Trans-Atlantic turbulence is nothing compared to some of the cab rides I've taken. You often find yourself clutching the armrest or anything else you can grab as your cabby careens in and out of traffic on the Grand Central Parkway. Or else you catch sight of him dozing off as he nears the end of his 12-hour shift.
For that reason, I've grown to appreciate uneventful rides, such as the one I experienced Sunday afternoon from JFK. My driver, Navjot Singh, navigated the traffic with just the right mix of caution and aggression.Was it any coincidence that the cabby happened to be a woman? There have been female cabdrivers for as long as I can remember—but not many of them. Of New York City's 51,350 cabdrivers, only 552, or just more than 1%, are women, according to Taxi & Limousine Commission spokesman Allan Fromberg.
But as I sat in her back seat, I wondered, as blasphemous as it may sound to some, whether women might actually make better cabdrivers than men. Whether they might be less prone to conditions such as road rage, for example.
"We can drive like a man," Ms. Singh said. "We can be aggressive like a man." But at the same time, she added, women can be "softer and faster."
By that, I believe she meant that for women, there may be no shame in yielding occasionally to your fellow motorist, and that they may not take it as a personal affront to their manhood, or rather womanhood, when someone cuts in front of them.
Ms. Singh, who is 25, grew up in Germany with an Indian father and a Yugoslavian mother. She told me she's been driving a cab for three years. She started after her husband, a general contractor, suffered an accident that made it difficult for him to work. She hopes one day to become a physical therapist.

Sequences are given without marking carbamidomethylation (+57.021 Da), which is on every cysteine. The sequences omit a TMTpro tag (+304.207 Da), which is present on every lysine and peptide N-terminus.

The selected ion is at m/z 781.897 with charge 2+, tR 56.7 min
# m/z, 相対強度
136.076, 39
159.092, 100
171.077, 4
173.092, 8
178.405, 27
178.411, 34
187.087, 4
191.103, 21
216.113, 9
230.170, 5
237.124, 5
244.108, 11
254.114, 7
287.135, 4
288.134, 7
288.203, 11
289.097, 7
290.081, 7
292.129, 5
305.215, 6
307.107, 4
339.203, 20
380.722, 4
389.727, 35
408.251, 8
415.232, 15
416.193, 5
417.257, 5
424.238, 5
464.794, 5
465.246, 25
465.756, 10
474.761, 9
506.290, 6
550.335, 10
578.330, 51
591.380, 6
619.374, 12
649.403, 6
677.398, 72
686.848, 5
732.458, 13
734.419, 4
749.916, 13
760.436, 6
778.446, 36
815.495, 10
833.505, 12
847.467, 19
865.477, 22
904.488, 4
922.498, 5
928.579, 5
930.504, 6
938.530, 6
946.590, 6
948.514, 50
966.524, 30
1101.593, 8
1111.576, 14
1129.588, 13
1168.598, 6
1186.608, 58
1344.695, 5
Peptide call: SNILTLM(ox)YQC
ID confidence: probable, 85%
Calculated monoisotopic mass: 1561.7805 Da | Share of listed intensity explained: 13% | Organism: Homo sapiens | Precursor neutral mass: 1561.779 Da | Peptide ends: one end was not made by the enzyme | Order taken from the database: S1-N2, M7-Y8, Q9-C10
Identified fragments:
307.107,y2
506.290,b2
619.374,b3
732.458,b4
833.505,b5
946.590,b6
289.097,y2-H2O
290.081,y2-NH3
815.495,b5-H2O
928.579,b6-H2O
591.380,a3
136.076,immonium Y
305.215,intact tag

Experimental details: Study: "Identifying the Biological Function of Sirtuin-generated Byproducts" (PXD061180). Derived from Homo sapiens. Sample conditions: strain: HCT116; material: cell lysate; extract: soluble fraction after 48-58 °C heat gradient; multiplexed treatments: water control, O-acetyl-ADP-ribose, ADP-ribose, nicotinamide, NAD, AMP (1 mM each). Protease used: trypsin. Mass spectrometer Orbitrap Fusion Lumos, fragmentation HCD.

Some members of her extended Indian family balked at the idea of her driving a cab, she said, believing it "shameful" for a woman to do so. "My husband said, 'Sometimes we have bad times. Men are doing it. Why can't the women do it?'"
She likes the hours, usually working nights because that leaves the days to raise her two daughters, ages 5 and 3. "A man can go home—sleep and work," she explained. "I have to take them to school and to the doctor."
She said this by way of explaining why she earns less than a male driver—$1,500 to $1,700 a week, compared with the $2,200 or more she estimates male drivers make—though she suspects that passengers give her better tips because she's a woman.
"Some people are really nice; they're really respectful," she said, impressed because she's mastered the city's mean streets. "They're giving a feeling that I'm in the right way, that I don't have to stay home."
Certain elements of the taxi industry may not agree. Ms. Singh said that when she first tried to find work, cab owners balked at hiring her. "They think women are bad drivers," she said.
Instead, she bought a cab that a relative of hers was driving under a leased medallion. Ms. Singh attributes her work ethic to her mother. "She always says, 'I don't want to depend on somebody.'"
On Sunday, her shift started around 2 p.m. But her day started early that morning at her Queens temple, where she said she has a food stand, paying out of her own pocket to feed parishioners and visitors. "We want the people should come with their kids and have good society," she explained. "Nobody is telling me. I do it because I feel it's for a good thing."
She added that her faith has seen her through both good times and bad: "I get good help from God."
Her best tip as a cabby came when a New Year's Eve passenger witnessed her perform an act of kindness. A beggar was going from car to car at a stoplight when Ms. Singh placed $8 in his cup. "The person gave me $80. I said, 'You pressed the wrong button.' He said, 'I didn't.'"
The hardest part of her job, especially working nights and weekends, is dealing with obnoxious drunks, such as the one she picked up a few months ago at 68th and Lexington Avenue. He wanted to be taken to the Bronx, passed out in the back of her cab and refused to pay when he eventually regained consciousness.
Perhaps even worse are drunks who get sick in the back of her cab. "What most cabbies do is they put seltzer water down and vacuum it up," Ms. Singh said.
But she has an even more effective method to handle the mess and get rid of the odor. "I take the cab home and let my husband do it," she said with a laugh. "I open the windows—I have deodorant here. But as soon as possible I'll go home. I'll say to my husband, 'You have to do it.'"